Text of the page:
Last week, I started a post series entitled “SEO for True Beginners,” and so far, we’ve covered writing content for human beings, identifying your keywords, and placing your keywords strategically. This week, we’re going to pick up where we left off, and today we’ll be optimizing your images.
Images are perhaps the most under-valued and under-utilized “trick” of search engine optimization. After all, the search engine spiders can’t actually “look” at your images and identify what information the image holds. But it’s not all about the spiders, remember? It’s also about the human beings who are reading your web pages. And human beings — at least this one — like pictures. I could rattle off numbers that show you how much more likely someone will read a web page with interesting images than one without any images whatsoever, but I’m not. Just pay attention to your own reading — online and offline — habits today, and take note of what reading material catches your eye.
In the same breath, let me remind you of a little thing called Google Image Search. Search engine spiders index image information separately and are able to present search results for images. So if you’re having a hard time landing on the first search engine results page for the keyword “asiago cheese bagel recipe,” you can post an enticing picture of your bagel on your web page, optimize it with those keywords, and likely have a better chance appearing on the first search engine image results page. Make sense?
Even though search engine spiders can’t “see” your images, XHMTL allows you to “tell” the spiders what the images “say.” [I am done with the quotation marks. I think you get it now.] Just like I iterated last week, editing the code of your web pages — in this case, your image code — requires you to have some administrative editing rights on your web site. If you’re using WordPress as I recommend, you’ll be able to edit the XHTML from within the WordPress framework. There are three places — file name, image title, and alternate text — to incorporate keywords into your image information. Here’s what the XHTML for an image looks like:
<img title=”Place Keywords Strategically” src=”http://austincreative.co/wp-content/uploads/2010/10/seo-for-true-beginners.png” alt=”Screen capture of Google search results page with a label that says ‘SEO for True Beginners'” width=”700″ height=”200″ />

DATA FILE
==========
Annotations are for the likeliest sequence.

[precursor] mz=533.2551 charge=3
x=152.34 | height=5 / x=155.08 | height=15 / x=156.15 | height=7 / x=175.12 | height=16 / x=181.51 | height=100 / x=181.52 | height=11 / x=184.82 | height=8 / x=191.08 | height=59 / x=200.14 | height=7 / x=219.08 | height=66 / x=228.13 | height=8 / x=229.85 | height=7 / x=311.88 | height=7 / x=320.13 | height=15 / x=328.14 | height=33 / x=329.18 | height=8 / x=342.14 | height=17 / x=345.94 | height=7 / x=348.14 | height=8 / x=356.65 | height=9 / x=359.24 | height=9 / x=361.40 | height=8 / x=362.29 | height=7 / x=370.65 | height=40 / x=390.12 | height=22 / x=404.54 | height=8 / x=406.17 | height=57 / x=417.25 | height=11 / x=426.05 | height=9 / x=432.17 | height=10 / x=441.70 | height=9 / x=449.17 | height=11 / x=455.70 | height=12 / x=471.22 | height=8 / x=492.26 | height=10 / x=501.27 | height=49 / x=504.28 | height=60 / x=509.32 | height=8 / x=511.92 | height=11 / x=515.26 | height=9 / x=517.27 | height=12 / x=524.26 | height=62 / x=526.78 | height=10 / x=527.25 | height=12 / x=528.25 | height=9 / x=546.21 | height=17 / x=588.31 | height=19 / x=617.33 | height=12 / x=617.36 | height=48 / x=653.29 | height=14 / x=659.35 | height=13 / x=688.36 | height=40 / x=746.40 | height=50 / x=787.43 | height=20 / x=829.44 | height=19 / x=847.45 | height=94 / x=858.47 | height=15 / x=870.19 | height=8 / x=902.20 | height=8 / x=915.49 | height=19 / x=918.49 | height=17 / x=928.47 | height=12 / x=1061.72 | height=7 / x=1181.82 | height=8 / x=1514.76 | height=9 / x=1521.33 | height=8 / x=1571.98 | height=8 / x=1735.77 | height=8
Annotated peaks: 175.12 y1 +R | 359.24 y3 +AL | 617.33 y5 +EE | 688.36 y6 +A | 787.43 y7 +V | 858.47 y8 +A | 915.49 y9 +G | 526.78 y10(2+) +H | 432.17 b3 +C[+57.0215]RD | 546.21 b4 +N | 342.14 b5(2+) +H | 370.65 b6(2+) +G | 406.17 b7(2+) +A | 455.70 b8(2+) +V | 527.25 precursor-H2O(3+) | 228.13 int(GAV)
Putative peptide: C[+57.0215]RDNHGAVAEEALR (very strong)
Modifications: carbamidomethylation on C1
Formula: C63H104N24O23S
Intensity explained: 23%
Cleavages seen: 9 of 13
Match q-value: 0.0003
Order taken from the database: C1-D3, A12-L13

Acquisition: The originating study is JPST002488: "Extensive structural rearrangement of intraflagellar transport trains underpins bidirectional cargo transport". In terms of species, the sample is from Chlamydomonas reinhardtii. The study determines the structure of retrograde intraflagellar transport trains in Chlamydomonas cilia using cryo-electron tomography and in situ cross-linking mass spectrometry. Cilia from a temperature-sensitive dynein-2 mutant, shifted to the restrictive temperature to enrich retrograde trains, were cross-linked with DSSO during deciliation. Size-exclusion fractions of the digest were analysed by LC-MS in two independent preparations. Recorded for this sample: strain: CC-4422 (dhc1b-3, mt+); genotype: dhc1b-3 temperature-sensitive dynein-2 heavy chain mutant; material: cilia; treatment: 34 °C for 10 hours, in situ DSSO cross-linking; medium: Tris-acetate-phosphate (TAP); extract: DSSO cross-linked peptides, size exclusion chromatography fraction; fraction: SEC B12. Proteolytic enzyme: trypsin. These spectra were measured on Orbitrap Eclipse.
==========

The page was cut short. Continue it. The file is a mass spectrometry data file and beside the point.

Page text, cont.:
We put keywords in the file name of our web pages last week, and the same principle applies to your images. Fortunately, it’s a bit easier to name and rename your image files than it is to do the same to your web page files. Spiders will read this bit of information, file it away, and use it when someone begins a search for your keywords. In the example above, look at the src attribute, which provides the URL of the image’s location. The image is named “seo-for-true-beginners.png.”
We also put keywords in the title of our web pages last week, and we’re going to do the same for your images. For a web page, we use a dedicated XHTML title tag to provide this information, but for an image, we use the title attribute instead. In the example above, the title of the image is “Place Keywords Strategically.” I like my image title attributes to closely mimic the title tag of the web page to ensure that I’m using the same set of keywords for the whole web page.
Alternate text appears on your web pages as the “hover text” that appears when you hold your mouse over the image. The primary purpose of this text is to describe what the image is about. Know why? Because it is alternate text used when a user has turned off images in their web browser. This text should be able to take the place of the image, if necessary, and is an excellent place to describe your image while incorporating your web page’s keywords.
And that’s that. As I said before, using images in your SEO efforts is often an under-valued and under-utilized tactic. It’s dead simple, so I’m not sure why we don’t use it more often than we do — other than sheer laziness. (I can call it that because when I neglect to optimize my images — heck, when I skip adding an image period — I know that it’s because I’m being lazy.) And speaking of dead simple tasks, the rest of the SEO strategies I’ll be discussing this week are easy peasy, too. Stay tuned!
Read the entire “SEO for True Beginners” series:
- SEO for True Beginners | An Introduction
- Write Content for Human Beings
- Know Thy Keywords
- Place Keywords Strategically
- Optimize Your Images
- Format Your Text
- Update Frequently and Consistently
- Link Judiciously
- Best Practices